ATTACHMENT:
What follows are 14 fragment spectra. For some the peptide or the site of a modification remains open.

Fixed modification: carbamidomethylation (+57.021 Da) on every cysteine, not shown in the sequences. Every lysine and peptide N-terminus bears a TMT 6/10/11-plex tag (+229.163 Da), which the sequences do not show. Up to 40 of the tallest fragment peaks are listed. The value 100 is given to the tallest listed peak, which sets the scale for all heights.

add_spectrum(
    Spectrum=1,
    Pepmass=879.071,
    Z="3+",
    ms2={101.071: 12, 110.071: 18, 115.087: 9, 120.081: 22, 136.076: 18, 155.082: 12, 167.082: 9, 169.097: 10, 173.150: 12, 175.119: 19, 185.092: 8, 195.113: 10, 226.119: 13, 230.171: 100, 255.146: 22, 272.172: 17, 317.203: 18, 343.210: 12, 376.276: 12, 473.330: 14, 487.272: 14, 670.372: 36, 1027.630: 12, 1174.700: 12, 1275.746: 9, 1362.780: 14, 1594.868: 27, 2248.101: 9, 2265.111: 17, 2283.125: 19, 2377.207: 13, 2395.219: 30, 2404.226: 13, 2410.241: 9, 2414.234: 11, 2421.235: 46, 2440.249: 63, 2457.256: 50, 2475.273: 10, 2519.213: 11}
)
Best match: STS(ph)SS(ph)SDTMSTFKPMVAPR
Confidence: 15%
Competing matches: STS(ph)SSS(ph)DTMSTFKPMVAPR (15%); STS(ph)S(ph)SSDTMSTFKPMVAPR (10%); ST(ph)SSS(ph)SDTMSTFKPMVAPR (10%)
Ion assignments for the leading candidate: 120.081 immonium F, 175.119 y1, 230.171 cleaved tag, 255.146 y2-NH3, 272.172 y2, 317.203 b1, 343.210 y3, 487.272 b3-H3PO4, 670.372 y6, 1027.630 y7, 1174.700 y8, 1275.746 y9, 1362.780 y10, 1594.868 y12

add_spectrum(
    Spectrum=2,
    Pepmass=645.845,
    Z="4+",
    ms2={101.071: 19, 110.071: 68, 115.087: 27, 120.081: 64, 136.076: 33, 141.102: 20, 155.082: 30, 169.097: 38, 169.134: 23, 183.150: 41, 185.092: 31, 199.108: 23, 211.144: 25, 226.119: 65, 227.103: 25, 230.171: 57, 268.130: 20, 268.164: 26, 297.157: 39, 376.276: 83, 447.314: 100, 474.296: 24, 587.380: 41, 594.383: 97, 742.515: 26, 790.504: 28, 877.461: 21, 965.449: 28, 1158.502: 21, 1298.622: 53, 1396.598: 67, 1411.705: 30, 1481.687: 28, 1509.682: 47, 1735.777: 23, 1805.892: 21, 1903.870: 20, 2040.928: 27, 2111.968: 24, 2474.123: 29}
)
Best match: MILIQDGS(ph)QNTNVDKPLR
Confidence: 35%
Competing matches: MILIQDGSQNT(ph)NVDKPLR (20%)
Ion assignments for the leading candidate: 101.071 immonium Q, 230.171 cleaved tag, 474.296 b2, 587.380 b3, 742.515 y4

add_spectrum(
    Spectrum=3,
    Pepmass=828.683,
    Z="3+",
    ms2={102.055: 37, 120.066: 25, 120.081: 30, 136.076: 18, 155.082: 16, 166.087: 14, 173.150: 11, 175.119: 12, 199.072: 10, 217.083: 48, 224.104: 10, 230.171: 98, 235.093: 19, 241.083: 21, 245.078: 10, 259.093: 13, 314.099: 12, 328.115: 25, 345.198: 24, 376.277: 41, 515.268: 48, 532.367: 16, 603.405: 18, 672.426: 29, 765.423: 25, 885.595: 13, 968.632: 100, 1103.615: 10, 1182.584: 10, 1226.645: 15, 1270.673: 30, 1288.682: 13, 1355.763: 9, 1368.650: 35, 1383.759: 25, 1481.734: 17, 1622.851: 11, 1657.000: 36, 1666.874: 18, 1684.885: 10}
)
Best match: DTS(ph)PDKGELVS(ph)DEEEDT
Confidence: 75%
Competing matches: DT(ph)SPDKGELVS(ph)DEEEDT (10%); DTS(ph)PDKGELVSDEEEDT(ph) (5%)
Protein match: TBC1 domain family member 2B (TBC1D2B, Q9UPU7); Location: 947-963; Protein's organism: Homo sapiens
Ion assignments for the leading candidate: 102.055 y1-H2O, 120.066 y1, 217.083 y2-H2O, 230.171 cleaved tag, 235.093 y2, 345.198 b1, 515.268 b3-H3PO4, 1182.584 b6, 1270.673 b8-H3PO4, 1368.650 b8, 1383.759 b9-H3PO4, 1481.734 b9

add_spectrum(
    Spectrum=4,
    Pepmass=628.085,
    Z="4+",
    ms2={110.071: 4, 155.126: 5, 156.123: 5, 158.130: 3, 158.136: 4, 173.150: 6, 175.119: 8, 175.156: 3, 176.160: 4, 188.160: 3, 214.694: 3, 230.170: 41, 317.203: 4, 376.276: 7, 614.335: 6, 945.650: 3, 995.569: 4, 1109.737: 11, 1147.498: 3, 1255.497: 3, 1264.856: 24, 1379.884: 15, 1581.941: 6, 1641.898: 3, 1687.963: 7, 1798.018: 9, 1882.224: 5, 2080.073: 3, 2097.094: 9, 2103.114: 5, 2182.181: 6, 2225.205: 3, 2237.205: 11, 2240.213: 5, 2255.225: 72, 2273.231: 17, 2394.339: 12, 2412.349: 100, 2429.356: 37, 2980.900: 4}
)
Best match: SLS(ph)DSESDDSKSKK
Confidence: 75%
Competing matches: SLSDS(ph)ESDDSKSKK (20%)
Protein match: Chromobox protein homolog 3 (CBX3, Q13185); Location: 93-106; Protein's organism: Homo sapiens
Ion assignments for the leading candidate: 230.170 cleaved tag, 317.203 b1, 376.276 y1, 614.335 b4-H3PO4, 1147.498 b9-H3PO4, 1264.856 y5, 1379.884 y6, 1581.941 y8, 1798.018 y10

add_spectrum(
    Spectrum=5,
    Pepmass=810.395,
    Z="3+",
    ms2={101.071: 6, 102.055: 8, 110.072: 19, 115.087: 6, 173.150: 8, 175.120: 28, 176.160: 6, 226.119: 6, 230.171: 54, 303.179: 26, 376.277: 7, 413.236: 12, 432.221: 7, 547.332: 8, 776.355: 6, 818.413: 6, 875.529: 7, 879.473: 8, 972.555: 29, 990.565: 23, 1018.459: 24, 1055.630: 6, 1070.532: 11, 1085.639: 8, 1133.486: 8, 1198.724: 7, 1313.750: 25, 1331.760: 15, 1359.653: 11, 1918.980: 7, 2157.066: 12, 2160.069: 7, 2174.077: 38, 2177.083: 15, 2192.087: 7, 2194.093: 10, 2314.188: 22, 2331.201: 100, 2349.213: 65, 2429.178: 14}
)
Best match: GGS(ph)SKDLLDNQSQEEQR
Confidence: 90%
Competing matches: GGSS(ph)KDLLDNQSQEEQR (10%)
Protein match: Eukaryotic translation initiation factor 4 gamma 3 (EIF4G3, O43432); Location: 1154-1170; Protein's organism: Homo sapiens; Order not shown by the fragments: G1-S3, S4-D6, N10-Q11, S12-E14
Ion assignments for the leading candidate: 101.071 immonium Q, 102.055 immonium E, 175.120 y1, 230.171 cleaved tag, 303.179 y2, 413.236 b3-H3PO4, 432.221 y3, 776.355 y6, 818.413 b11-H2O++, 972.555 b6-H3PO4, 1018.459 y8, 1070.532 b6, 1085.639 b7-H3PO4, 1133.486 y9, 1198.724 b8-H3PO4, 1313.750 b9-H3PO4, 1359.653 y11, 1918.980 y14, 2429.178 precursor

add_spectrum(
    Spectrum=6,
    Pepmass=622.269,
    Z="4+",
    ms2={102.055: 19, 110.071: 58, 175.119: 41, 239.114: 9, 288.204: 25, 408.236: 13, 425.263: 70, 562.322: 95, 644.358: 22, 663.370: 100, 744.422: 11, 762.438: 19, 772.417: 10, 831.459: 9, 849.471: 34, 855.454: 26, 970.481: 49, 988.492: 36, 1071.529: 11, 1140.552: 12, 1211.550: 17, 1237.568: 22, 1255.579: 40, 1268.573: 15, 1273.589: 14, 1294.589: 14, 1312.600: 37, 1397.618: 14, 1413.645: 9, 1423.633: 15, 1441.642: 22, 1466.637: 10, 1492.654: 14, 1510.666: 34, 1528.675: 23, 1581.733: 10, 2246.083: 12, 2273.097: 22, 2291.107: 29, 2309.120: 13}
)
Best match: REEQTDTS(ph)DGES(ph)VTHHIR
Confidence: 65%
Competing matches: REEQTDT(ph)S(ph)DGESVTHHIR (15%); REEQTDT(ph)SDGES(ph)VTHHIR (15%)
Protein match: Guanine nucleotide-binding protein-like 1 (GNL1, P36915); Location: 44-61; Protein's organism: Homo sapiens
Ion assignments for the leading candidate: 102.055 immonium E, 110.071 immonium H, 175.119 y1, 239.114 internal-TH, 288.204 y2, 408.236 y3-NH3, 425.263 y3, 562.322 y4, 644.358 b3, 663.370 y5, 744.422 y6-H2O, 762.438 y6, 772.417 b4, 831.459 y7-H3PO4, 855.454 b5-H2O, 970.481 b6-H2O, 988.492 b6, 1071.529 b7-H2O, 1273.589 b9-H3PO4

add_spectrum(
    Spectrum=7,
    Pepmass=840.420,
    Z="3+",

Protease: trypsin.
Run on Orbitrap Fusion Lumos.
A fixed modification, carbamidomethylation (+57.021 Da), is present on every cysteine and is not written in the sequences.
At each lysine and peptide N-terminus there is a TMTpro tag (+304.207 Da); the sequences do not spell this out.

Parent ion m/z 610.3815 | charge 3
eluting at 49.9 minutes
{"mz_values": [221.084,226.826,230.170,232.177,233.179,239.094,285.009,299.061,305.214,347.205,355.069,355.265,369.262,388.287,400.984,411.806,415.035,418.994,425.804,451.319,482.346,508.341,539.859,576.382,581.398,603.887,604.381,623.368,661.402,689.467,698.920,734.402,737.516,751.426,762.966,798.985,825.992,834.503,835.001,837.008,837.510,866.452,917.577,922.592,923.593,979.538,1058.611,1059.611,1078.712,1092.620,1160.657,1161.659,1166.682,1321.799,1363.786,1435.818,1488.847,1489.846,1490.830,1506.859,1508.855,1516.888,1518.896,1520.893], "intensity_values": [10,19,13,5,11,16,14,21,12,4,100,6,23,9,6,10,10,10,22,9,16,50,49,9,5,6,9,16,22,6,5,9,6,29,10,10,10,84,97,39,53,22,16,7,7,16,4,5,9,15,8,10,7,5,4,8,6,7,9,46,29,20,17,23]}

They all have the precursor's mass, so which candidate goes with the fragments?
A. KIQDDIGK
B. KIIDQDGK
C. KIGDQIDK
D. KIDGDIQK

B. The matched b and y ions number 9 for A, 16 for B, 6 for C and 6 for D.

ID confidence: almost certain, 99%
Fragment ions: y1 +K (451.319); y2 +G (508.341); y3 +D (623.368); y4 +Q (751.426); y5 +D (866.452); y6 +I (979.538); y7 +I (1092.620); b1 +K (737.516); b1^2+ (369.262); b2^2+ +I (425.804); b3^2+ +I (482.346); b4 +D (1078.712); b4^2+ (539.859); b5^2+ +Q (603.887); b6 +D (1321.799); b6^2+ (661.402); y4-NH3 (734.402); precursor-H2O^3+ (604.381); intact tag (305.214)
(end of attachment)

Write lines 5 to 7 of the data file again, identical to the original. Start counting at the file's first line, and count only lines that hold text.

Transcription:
    Pepmass=879.071,
    Z="3+",
    ms2={101.071: 12, 110.071: 18, 115.087: 9, 120.081: 22, 136.076: 18, 155.082: 12, 167.082: 9, 169.097: 10, 173.150: 12, 175.119: 19, 185.092: 8, 195.113: 10, 226.119: 13, 230.171: 100, 255.146: 22, 272.172: 17, 317.203: 18, 343.210: 12, 376.276: 12, 473.330: 14, 487.272: 14, 670.372: 36, 1027.630: 12, 1174.700: 12, 1275.746: 9, 1362.780: 14, 1594.868: 27, 2248.101: 9, 2265.111: 17, 2283.125: 19, 2377.207: 13, 2395.219: 30, 2404.226: 13, 2410.241: 9, 2414.234: 11, 2421.235: 46, 2440.249: 63, 2457.256: 50, 2475.273: 10, 2519.213: 11}